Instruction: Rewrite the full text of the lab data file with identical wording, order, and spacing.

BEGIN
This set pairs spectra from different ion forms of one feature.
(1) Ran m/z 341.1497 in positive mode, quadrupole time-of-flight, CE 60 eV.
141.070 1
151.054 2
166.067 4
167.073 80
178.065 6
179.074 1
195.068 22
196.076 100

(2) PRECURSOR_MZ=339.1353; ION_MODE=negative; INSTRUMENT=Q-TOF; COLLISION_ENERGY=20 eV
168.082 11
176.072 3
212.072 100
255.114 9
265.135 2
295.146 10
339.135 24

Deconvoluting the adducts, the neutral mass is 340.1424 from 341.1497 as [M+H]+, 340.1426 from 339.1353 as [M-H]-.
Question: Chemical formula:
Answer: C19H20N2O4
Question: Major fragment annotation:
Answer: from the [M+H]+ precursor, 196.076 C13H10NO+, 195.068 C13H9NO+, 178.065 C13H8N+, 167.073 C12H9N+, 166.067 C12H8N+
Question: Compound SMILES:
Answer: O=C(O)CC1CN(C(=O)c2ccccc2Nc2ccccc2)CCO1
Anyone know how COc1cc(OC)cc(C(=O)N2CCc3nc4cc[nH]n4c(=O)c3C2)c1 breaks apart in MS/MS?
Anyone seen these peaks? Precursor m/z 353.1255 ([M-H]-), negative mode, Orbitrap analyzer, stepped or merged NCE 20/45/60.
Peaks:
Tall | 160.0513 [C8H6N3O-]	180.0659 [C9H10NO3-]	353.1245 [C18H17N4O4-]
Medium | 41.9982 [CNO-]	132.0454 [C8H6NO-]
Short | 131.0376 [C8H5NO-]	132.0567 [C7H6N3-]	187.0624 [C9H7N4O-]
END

This set pairs spectra from different ion forms of one feature.
(1) Ran m/z 341.1497 in positive mode, quadrupole time-of-flight, CE 60 eV.
141.070 1
151.054 2
166.067 4
167.073 80
178.065 6
179.074 1
195.068 22
196.076 100

(2) PRECURSOR_MZ=339.1353; ION_MODE=negative; INSTRUMENT=Q-TOF; COLLISION_ENERGY=20 eV
168.082 11
176.072 3
212.072 100
255.114 9
265.135 2
295.146 10
339.135 24

Deconvoluting the adducts, the neutral mass is 340.1424 from 341.1497 as [M+H]+, 340.1426 from 339.1353 as [M-H]-.
Question: Chemical formula:
Answer: C19H20N2O4
Question: Major fragment annotation:
Answer: from the [M+H]+ precursor, 196.076 C13H10NO+, 195.068 C13H9NO+, 178.065 C13H8N+, 167.073 C12H9N+, 166.067 C12H8N+
Question: Compound SMILES:
Answer: O=C(O)CC1CN(C(=O)c2ccccc2Nc2ccccc2)CCO1
Anyone know how COc1cc(OC)cc(C(=O)N2CCc3nc4cc[nH]n4c(=O)c3C2)c1 breaks apart in MS/MS?
Anyone seen these peaks? Precursor m/z 353.1255 ([M-H]-), negative mode, Orbitrap analyzer, stepped or merged NCE 20/45/60.
Peaks:
Tall | 160.0513 [C8H6N3O-]	180.0659 [C9H10NO3-]	353.1245 [C18H17N4O4-]
Medium | 41.9982 [CNO-]	132.0454 [C8H6NO-]
Short | 131.0376 [C8H5NO-]	132.0567 [C7H6N3-]	187.0624 [C9H7N4O-]